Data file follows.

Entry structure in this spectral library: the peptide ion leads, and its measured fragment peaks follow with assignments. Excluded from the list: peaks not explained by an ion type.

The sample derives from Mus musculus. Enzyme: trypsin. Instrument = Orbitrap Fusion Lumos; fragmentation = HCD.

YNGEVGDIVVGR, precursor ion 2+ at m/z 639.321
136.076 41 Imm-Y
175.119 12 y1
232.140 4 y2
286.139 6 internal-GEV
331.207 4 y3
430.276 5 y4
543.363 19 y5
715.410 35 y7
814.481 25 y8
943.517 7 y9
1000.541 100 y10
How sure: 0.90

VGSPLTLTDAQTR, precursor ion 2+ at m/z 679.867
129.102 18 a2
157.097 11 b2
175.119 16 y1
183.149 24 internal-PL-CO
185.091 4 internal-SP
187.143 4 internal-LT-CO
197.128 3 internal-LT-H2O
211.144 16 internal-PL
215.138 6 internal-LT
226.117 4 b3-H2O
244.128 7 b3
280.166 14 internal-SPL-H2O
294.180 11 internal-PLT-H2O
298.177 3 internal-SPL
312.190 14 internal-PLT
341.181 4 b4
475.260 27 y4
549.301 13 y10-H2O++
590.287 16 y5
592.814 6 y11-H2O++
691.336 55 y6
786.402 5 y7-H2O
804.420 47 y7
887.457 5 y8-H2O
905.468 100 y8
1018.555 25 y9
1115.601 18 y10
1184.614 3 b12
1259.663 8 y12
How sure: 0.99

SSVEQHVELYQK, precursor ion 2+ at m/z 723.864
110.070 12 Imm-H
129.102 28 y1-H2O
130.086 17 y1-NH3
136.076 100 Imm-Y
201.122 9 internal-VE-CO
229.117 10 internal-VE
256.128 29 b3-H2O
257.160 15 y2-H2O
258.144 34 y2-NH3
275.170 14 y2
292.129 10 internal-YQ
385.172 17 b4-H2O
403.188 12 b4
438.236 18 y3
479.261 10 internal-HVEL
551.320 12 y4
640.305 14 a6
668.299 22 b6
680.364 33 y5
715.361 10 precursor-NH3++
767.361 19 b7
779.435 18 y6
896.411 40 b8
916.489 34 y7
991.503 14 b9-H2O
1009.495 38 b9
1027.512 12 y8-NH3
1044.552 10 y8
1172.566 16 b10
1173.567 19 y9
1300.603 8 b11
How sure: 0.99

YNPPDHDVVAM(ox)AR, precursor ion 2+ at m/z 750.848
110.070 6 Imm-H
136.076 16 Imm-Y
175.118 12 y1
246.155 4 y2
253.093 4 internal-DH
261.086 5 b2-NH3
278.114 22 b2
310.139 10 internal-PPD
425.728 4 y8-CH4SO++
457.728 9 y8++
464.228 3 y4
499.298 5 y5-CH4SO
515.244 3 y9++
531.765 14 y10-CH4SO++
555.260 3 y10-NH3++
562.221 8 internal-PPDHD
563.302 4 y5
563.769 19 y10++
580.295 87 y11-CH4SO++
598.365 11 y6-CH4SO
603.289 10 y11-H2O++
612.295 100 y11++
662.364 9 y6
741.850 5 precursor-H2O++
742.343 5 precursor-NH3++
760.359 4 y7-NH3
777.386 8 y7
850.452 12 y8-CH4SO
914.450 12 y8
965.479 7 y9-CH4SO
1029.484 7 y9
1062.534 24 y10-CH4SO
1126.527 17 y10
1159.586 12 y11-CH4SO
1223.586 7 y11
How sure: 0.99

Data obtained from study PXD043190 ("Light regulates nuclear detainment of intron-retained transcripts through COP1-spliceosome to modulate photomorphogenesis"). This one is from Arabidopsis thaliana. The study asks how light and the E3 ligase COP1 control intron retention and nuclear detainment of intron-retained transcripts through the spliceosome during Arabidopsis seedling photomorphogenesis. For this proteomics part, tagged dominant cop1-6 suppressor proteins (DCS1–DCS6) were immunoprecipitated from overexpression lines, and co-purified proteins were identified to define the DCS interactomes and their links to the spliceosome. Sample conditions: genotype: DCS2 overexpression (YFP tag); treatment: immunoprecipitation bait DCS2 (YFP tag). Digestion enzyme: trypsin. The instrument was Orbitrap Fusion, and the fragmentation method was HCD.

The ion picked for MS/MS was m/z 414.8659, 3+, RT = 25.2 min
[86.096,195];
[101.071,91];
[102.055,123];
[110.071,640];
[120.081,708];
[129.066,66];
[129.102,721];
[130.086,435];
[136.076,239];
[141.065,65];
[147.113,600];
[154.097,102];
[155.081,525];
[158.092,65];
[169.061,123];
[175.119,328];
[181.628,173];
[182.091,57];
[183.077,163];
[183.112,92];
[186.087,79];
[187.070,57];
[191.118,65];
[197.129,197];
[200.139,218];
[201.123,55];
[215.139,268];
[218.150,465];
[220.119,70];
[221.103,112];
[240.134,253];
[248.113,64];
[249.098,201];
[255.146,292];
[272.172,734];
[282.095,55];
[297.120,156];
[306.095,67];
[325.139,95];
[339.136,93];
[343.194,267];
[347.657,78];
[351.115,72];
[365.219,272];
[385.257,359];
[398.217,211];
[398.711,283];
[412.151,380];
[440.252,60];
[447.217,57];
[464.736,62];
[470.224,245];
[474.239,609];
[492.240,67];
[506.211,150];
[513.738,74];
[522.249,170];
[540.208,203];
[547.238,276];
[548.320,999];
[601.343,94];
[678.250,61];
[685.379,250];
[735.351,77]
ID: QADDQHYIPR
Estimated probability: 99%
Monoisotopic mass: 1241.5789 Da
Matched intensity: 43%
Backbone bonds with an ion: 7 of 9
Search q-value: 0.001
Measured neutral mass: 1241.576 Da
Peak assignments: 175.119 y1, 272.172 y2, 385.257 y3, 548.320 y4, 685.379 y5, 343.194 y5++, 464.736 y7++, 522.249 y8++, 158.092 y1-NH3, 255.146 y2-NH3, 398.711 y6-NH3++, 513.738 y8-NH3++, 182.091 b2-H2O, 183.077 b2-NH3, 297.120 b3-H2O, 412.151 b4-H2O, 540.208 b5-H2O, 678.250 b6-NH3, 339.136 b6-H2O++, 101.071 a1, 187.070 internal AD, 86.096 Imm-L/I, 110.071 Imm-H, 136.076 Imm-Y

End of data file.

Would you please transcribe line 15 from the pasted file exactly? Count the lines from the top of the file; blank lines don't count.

How sure: 0.90